As we live through another drought, with the value of water rapidly increasing, dewatering local groundwater to reopen the Idaho Maryland Mine would mean loss of both economic and ecological value to our community. Using simple math, we can roughly estimate the economic value of groundwater slated for extraction. According to Rise Gold’s Technical Report, beginning mine operations would require draining the mineshaft by pumping out 2,500 acre feet of groundwater (81,433,250 gallons). Based on current NID prices, this means discharging between $125,000 and $175,000 worth of water down Wolf Creek into Bear River during the first six months of operation (2,500 acre feet x $50-$70).
Then, to keep the mineshaft clear, inflow of groundwater to the mineshaft, estimated at 1,375 acre feet (44,788,287 gallons) per year, would have to be pumped out continually. The next six months would see $34,300 to $48,000 down the creek and then between $68,600 and $96,000 would flow down the creek annually (1,372 acre feet x $50-$70). Within ten years, close to 500 million gallons of water, worth a whopping $776,700 to $1,087,400, would be lost to our community–a million dollars’ worth of precious water down the creek in the first decade!! This will go on for the next 70 years thereafter. Billions of gallons of water, worth millions, will be dumped down creek and out of our community.
Meanwhile, community members whose wells are dewatered will pay ever-increasing rates for NID treated water instead of drawing water out of their own wells, water that has been cleansed by Mother Nature as it percolates down to underground aquifers. (NID rates for treated drinking water during this drought vary from $.0039 per gallon for the first 500 cubic foot of water and $.0049 per each additional gallon, which adds up to between $1,270 and $1,596 per acre foot.)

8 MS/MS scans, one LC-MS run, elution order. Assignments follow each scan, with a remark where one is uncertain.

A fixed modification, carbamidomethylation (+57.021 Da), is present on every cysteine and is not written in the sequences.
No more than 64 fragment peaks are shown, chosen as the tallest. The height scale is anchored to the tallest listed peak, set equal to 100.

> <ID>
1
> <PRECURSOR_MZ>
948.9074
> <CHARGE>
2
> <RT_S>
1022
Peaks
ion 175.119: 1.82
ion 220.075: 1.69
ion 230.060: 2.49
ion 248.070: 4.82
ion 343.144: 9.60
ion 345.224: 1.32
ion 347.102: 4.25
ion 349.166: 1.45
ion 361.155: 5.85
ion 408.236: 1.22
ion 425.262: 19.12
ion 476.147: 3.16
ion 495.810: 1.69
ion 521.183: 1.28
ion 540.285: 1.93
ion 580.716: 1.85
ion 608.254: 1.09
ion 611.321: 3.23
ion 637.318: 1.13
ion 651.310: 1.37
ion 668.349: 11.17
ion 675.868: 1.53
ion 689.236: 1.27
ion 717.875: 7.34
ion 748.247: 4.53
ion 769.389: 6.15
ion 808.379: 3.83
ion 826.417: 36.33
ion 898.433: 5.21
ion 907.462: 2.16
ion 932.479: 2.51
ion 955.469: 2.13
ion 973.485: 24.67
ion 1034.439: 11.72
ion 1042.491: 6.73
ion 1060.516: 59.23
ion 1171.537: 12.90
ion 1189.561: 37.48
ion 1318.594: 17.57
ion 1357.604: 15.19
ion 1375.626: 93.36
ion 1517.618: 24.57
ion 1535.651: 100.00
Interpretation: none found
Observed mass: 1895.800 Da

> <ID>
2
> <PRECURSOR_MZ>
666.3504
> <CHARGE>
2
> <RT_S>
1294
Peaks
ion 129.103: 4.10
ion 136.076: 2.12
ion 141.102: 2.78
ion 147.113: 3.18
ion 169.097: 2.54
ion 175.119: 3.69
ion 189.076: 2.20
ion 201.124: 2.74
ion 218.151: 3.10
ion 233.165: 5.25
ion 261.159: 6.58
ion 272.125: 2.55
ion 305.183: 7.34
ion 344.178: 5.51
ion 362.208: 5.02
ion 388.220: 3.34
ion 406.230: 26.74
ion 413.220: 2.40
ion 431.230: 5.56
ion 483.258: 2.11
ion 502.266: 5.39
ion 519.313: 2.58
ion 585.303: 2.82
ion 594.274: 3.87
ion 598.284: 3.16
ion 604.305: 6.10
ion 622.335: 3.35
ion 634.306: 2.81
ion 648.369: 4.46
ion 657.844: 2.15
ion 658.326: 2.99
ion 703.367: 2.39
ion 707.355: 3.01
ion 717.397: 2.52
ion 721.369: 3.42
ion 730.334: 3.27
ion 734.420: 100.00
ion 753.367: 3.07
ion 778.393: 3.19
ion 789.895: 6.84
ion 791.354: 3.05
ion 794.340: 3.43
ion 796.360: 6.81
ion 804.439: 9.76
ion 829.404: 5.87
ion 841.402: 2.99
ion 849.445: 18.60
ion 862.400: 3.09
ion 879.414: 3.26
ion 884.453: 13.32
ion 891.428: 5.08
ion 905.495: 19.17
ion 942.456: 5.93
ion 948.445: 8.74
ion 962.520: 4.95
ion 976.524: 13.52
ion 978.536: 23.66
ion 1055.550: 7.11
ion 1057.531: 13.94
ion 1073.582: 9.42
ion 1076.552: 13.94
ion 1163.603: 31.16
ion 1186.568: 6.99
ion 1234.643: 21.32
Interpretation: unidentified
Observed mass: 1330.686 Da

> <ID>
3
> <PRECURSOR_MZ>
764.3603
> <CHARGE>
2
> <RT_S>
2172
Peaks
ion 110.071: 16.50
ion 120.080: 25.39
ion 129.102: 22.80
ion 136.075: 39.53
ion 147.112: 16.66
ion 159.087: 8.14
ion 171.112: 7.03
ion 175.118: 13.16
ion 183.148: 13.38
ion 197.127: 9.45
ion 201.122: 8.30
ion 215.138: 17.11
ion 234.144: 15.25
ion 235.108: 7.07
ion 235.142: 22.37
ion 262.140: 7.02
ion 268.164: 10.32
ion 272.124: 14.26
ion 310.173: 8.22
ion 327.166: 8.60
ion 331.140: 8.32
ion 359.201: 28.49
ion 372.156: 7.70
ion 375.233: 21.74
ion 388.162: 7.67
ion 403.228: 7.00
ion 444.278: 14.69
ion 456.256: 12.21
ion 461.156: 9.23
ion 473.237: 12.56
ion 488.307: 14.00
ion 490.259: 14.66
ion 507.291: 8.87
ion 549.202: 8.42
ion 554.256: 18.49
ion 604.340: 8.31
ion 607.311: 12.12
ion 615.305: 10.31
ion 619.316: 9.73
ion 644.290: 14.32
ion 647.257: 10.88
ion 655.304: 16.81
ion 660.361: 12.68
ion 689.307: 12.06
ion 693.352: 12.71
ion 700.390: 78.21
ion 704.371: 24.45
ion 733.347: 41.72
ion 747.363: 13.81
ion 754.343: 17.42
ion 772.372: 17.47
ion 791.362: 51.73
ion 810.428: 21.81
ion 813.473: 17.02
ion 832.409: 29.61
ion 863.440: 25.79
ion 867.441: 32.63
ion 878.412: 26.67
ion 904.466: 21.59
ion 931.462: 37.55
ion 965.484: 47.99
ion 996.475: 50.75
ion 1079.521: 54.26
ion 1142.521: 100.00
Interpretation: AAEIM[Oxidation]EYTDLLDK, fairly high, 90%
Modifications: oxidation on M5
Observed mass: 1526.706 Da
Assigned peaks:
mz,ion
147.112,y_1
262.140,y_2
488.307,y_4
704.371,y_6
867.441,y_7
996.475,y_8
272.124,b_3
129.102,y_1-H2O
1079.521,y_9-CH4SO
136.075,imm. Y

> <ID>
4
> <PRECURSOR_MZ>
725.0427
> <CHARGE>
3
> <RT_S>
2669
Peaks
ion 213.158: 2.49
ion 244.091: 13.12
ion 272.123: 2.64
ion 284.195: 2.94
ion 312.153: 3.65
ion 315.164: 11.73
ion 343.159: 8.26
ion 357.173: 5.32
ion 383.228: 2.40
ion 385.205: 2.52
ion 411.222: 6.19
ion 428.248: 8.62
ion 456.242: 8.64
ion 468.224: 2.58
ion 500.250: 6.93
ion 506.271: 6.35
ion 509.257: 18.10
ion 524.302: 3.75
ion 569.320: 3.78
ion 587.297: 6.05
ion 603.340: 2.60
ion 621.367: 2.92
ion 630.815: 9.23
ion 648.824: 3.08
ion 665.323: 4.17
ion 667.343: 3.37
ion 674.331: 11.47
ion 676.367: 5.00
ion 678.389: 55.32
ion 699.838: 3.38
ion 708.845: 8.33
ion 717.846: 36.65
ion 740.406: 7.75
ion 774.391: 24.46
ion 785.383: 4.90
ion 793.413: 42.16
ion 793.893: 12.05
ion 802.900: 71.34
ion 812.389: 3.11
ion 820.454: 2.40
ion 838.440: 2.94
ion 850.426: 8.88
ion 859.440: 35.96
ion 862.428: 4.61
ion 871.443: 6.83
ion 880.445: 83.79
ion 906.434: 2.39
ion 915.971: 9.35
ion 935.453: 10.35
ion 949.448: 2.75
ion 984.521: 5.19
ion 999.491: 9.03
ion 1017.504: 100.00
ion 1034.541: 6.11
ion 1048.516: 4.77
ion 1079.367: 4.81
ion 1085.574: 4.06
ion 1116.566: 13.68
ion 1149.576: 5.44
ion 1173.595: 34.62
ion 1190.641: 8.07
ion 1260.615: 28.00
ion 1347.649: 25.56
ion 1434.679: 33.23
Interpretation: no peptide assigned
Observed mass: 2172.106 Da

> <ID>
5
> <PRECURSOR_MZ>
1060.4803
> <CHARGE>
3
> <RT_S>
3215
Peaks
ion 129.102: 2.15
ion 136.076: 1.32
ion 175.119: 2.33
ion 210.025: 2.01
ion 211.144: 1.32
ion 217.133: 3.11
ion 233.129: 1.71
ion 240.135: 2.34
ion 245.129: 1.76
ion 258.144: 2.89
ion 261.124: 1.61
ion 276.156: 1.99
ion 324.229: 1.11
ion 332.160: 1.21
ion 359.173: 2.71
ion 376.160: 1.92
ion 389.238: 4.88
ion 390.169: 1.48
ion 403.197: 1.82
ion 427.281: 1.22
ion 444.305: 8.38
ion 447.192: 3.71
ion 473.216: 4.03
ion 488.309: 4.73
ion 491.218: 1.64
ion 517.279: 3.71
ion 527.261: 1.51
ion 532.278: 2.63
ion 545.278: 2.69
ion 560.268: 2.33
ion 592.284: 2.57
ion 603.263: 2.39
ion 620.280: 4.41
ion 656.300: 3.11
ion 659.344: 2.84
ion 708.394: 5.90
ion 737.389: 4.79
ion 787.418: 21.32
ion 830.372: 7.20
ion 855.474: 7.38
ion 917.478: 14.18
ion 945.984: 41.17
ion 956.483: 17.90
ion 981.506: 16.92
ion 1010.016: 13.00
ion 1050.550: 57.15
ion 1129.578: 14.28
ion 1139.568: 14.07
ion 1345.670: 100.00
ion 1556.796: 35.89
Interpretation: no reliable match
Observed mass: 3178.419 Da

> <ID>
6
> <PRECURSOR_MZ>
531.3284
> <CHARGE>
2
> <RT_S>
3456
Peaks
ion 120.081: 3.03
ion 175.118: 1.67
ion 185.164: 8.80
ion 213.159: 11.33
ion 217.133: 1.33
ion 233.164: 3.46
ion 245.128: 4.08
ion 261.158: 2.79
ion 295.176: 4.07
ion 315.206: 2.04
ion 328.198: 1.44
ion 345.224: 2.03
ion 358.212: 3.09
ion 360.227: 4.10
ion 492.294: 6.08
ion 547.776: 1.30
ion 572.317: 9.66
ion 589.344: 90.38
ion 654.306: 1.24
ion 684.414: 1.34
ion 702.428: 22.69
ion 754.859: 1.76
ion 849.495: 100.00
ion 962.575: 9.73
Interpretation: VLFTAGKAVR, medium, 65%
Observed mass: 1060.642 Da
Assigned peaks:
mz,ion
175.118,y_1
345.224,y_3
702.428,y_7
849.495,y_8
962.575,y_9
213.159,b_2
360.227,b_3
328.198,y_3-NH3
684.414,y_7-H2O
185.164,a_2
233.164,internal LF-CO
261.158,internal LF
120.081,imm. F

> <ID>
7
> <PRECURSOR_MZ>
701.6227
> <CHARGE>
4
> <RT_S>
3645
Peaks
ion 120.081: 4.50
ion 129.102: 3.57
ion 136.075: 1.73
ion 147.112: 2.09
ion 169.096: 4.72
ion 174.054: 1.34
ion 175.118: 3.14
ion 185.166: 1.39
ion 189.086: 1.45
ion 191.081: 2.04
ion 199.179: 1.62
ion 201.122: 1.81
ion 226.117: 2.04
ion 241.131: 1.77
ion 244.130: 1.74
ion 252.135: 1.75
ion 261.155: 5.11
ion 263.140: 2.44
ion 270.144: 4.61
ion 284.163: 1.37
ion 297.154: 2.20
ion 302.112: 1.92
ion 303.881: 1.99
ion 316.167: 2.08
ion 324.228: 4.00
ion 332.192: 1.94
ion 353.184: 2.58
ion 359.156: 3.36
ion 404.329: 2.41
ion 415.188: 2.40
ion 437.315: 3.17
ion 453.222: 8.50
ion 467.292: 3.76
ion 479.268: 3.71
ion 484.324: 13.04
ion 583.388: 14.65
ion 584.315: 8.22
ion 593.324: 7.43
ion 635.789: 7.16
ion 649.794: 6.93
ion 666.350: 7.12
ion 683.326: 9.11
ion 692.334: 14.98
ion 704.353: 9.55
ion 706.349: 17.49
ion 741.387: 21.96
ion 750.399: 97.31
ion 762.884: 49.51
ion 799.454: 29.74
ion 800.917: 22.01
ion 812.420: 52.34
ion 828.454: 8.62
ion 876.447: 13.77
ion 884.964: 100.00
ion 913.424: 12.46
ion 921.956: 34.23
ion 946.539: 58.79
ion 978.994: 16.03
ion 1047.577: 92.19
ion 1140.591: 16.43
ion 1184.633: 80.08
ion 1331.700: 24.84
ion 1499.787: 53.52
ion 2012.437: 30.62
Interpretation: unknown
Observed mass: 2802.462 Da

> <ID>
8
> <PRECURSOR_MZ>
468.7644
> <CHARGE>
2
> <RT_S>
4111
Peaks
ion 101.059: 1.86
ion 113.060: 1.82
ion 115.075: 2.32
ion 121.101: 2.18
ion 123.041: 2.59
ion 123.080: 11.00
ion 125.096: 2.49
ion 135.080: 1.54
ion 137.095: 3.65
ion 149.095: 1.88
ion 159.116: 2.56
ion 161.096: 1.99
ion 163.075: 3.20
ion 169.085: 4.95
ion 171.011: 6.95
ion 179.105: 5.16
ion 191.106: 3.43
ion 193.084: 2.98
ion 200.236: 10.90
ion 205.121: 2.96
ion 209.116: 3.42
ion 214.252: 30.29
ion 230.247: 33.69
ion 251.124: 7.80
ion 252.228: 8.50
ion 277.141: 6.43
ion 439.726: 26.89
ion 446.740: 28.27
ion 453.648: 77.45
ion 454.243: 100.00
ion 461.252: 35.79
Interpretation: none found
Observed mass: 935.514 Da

Another fun fact: In only 35 years Rise Gold will have dewatered and discharged enough water down Wolf Creek to fill Scotts Flat Reservoir to capacity.
We must also consider the ecological value of groundwater lost due to the mine. We don’t see groundwater, so why does it need to be recharged? According to the US Geological Survey: “As part of the water cycle, groundwater is a major contributor to flow in many streams and rivers and has a strong influence on river and wetland habitats for plants and animals. People have been using groundwater for thousands of years and continue to use it today, largely for drinking water and irrigation. Life on Earth depends on groundwater just as it does on surface water.”
According to NID’s website: “Nevada Irrigation District encourages wise use of water. Conservation and water use efficiency is important to preserving our precious water resources. Water is needed for drinking water, household use, growing food, commercial and industrial uses, groundwater recharge and the environment.” Rise Gold’s plan is the reverse of recharging groundwater. Draining groundwater would deplete our aquifers, which would otherwise provide well water and contribute to supplying our local lakes, creeks, ponds, wildlife, trees, and vegetation with the water they need to thrive.
Nevada County has been a water-rich area, with lakes, rivers, and creeks contributing to its natural beauty and abundance of wildlife. But our shrinking snowpack, historically low reservoirs, record-breaking heat, smoke-filled skies, and parched lands and forests make clear that times are changing. Future climate projections are dire. Let us not compound these problems locally by letting Rise Gold extract and waste ourvaluable groundwater.
My husband and I recently had the pleasure of watching the film “Summer of Soul ( … Or, When the Revolution Could Not Be Televised)” at the Del Oro Theater. The documentary chronicles a pivotal moment in Black culture by interweaving interviews from festival attendees and performers along with clips pertaining to the political and social climate in with the festival footage. The festival featured amazing talent from Stevie Wonder, Sly and the Family Stone, and The Fifth Dimension to Nina Simone, B.B. King and Mahalia Jackson.
I was amazed to encounter such incredible music through this film — musicians like The Staple Singers, The Edwin Hawkins Singers, and Mongo Santamaria — that I probably would not have encountered in my day-to-day life.